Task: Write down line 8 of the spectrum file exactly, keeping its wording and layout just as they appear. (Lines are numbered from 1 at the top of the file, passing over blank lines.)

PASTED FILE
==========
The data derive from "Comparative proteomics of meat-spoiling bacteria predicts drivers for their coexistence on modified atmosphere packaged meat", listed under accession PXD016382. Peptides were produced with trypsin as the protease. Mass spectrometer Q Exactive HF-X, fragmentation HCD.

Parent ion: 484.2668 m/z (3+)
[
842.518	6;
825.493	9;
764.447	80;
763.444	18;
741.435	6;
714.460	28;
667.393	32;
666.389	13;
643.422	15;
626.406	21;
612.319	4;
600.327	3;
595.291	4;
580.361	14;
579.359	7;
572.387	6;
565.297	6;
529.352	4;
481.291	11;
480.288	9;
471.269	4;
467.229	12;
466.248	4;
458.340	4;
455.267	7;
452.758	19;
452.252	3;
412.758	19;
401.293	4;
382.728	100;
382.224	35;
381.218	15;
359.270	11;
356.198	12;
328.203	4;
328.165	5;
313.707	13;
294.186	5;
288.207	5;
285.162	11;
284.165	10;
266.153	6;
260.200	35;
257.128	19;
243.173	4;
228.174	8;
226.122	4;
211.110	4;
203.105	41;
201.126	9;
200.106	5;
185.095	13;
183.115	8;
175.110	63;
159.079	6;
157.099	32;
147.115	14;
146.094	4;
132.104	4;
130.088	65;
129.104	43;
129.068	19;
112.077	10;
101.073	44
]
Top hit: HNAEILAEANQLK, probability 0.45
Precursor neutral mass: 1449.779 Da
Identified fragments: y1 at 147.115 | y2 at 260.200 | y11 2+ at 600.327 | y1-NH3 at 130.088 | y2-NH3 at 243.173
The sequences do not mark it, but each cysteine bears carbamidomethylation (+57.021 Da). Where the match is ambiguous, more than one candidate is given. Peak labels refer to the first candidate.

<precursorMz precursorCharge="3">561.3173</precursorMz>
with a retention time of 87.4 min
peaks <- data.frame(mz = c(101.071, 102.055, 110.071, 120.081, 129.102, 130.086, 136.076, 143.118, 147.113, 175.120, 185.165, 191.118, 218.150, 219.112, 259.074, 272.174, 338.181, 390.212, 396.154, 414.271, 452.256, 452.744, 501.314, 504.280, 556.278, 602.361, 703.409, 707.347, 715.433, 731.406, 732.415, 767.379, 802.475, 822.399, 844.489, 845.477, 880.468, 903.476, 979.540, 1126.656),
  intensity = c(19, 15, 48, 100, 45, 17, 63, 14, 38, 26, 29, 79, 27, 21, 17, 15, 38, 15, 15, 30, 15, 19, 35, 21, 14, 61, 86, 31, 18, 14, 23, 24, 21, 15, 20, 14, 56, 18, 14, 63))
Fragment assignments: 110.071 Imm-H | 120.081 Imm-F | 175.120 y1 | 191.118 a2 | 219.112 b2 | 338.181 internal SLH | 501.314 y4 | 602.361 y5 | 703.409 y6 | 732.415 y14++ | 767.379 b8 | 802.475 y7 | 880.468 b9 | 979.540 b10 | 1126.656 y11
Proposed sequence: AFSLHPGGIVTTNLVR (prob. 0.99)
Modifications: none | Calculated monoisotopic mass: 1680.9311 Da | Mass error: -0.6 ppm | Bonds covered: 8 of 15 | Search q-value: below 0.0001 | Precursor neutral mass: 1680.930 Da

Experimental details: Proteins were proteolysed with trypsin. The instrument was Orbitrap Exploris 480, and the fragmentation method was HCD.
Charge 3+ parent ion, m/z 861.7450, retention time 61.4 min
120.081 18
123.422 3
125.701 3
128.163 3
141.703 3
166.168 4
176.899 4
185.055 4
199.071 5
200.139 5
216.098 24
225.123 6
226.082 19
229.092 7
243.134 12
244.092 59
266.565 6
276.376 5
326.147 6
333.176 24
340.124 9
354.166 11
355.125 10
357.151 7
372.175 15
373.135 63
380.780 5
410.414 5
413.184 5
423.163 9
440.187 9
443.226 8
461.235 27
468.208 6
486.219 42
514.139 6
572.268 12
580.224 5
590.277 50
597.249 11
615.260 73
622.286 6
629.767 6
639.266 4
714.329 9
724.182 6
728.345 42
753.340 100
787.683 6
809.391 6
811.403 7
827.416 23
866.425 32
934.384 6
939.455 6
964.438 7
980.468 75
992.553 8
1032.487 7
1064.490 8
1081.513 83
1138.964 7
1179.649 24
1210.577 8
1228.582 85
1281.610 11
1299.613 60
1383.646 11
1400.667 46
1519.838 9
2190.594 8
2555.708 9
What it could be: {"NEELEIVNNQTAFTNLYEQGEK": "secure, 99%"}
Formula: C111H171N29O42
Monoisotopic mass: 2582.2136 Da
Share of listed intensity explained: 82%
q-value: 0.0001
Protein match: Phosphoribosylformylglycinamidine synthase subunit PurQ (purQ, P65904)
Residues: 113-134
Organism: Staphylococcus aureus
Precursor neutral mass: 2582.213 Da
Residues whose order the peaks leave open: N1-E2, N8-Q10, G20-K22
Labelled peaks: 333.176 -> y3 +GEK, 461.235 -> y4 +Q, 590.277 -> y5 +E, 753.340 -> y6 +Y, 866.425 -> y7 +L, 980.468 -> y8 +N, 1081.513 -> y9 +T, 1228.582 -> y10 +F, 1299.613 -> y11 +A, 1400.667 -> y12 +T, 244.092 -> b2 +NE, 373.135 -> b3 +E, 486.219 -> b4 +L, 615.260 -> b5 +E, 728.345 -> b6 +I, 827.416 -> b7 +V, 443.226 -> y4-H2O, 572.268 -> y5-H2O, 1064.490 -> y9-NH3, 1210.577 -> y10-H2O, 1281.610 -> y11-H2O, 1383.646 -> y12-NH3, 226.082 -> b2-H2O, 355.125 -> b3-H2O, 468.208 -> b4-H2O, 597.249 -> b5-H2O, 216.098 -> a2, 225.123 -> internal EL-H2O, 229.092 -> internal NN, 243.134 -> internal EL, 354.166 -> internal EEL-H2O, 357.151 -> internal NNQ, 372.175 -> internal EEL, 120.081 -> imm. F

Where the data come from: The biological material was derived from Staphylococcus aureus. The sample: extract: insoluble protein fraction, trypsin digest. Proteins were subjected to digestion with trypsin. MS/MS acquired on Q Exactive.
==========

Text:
741.435	6;